A war of words broke out between the Bhopal police and PETA on Tuesday, with the police accusing the animal rights group of keeping them in the dark about their controversial campaign and the latter strongly contesting it.
The campaign for ‘Vegan Eid’ by a group of PETA activists in the walled city had led to minor violence on Monday.
A police officer said PETA activists had given them an application for holding a campaign "to promote vegetarianism". "(But) nowhere in their application had they mentioned that their appeal would be to people of a particular community," said Sunil Patidar, city superintendent of police, Shahjehanabad.
The officer said the police personnel present at the site were shocked to see that PETA activists had come with placards reading 'Make Eid Happy for all - Try Vegan'. This clearly targeted the people of a community, which was much against the spirit of the application, he said. "They violated the conditions of permission," he added.
PETA also did not have permission from the Bhopal district administration to hold such campaign. Collector Nishant Warwade confirmed to HT that no permission was sought by the organisation for the event.
PETA, however, said that they had never sought permission from any district authorities before. "PETA simply informs the police of the area where it organises its campaign. This is a practice we have been observing...Nowhere we take permission from the district administration," said Poorva Joshipura, CEO, PETA India.
"PETA has been campaigning to promote vegetarianism during all festivals, including Diwali, Christmas etc," Joshipura added.
On Monday morning, a group of PETA activists, who had come from Mumbai, gathered in front of Taj-ul-Masajid, carrying placards to promote 'Vegan Eid'. This apparently angered local residents, who pelted stones and shouted slogans 'PETA go back' and 'Mazhab mein dakhal-andazi band karo'. Some activists were also allegedly roughed up by locals.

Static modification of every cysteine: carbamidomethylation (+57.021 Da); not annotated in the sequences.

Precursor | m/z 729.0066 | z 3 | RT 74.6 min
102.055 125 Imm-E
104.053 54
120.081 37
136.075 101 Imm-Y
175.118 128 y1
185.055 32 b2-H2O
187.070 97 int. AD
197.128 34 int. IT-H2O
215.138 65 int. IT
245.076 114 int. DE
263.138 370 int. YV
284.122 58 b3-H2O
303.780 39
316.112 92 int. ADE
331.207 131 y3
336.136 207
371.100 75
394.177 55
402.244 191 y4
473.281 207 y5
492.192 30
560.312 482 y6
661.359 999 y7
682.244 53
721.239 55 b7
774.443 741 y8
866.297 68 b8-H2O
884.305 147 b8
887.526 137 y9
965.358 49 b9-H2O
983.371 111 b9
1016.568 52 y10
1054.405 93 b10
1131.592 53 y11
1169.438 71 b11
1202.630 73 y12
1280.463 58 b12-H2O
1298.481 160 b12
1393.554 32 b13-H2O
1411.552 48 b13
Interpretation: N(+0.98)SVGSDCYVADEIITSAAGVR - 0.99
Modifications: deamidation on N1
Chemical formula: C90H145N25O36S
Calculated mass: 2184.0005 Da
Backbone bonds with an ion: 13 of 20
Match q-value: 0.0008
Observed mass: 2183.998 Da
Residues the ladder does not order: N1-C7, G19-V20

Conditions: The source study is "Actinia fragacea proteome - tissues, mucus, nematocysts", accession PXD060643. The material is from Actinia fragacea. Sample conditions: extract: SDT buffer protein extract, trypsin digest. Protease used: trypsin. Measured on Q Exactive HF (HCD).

As tension spread in the area, the police booked Benazir Suraiya, the activist who dressed as a lettuce lady, and two others on charges of hurting religious sentiments. They were produced before a court, which granted them bail, police said.
Meanwhile, several Muslim organisations demanded strict action against PETA and cancellation of its registration.
"Constitution of India allows every citizen to practise faith or religion of his choice. How come any NGO could interfere with a matter of faith and decide what to do or not do. This is unconstitutional and strict action should be taken against PETA," said Mohd Mahir, president of MP Muslim Vikas Parishad.
Social workers Mohd Nafees and Anwar Khan, too, came up with a similar demand and said that anyone trying to disrupt peace and communal harmony should be dealt with strictly.